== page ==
Karl Konrad Friedrich Wilhelm Lachmann (German: [ˈlaxman]; 1793 –1851) was a German philologist and textual scholar. He is particularly noted for his foundational contributions to the field of New Testament Textual Studies.
The reason that this text is considered difficult is that one is compelled to think contrary to the leading internal textual principle: Which reading is it that the other reading(s) most likely came from? It is easy to see how “moved with anger” would have been changed to “moved with pity.” In that case, the scribe would have been softening the reading. It is very difficult to understand why a scribe would be tempted to change “moved with pity” to “moved with anger.”
The papyri are documents written on papyrus, material prepared in ancient Egypt from the pithy stem of a water plant, used in sheets throughout the ancient Mediterranean world for writing. The early papyri of about 100+ manuscripts that date from 110-390 C.E. are said to be of the most important for establishing the original. Are... Continue Reading →
The Greek-English New Testament Interlinear (GENTI), Produced by Christian Publishing House, Cambridge, Ohio
Before delving into whether Westcott and Hort were Occultists or unbelievers, let us look at their work first. Brooke Foss Westcott (1825–1901) and Fenton John Anthony Hort (1828–1892) were nineteenth-century theologians and Bible and textual scholars. Together, they produced The New Testament in the Original Greek of 1881, the pinnacle of textual studies by dozens of textual scholars... Continue Reading →
New Testament Textual Studies is the process of attempting to ascertain the original wording of the Greek New Testament text by way of internal and external evidence.
Alexandrian Text: the Greek text was produced in Alexandria, Egypt, where there was a high degree of scholarship due to the famous library and museum. This was undoubtedly responsible in large part for the more meticulous care taken in the copying of manuscripts. The chief manuscripts representing the Alexandrian text are Codex Vaticanus, also designated... Continue Reading →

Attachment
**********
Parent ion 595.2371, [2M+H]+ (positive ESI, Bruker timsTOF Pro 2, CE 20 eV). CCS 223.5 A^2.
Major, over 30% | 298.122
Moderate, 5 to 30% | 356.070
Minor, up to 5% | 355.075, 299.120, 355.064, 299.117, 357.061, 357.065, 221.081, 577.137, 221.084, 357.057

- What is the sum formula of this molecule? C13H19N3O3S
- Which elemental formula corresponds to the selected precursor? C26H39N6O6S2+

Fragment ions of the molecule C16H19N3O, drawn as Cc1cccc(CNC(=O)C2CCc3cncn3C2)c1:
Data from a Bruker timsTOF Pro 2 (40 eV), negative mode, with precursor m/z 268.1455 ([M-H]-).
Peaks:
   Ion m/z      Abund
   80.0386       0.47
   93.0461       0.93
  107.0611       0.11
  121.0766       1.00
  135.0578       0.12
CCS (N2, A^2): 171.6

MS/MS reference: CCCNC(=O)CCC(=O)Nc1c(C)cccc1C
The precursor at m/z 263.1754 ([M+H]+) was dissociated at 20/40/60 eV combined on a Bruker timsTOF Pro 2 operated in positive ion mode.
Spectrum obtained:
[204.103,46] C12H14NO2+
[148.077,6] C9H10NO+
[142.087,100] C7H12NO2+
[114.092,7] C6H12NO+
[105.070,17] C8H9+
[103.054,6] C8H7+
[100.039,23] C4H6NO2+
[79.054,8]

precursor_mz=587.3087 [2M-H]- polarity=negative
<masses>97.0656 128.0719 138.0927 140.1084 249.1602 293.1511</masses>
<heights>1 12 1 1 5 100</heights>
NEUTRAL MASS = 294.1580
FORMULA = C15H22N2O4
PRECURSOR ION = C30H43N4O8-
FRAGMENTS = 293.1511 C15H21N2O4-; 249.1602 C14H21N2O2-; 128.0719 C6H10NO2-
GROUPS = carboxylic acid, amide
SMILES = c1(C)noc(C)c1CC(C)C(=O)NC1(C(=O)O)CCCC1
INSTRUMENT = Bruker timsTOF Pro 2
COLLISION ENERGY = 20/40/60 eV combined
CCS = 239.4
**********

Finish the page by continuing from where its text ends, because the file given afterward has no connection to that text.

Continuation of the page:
As Luke, Paul, Peter, Matthew, James, or Jude handed their authorized text off to be copied by others, i.e., published, what would it have looked like? What is the process that the New Testament writers would have followed to get their book ready to be published, that is copied by others? Once they were ready for publication, how would they be copied throughout the centuries, up until the time of the printing press of 1455 C.E.? Why was it so hard to be a secretary in the first century C.E.? How was such work done? What writing materials were then in use? How were the NT books made?
The Greek New Testament was copied and recopied by hand for 1,500 years. Regardless of those scribes who had worked very hard to be faithful in their copying, errors crept into the text. How can we be confident that what we have today is the Word of God?
Agnostic early Christianity and textual scholar Dr. Bart D. Ehrman, writes, "For me, though, this was a compelling problem. It was the words of Scripture themselves that God had inspired. Surely we have to know what those words were if we want to know how he had communicated to us, since the very words were his words, and having some other words (those inadvertently or intentionally created by scribes) didn’t help us much if we wanted to know His words." Misquoting Jesus (p. 5)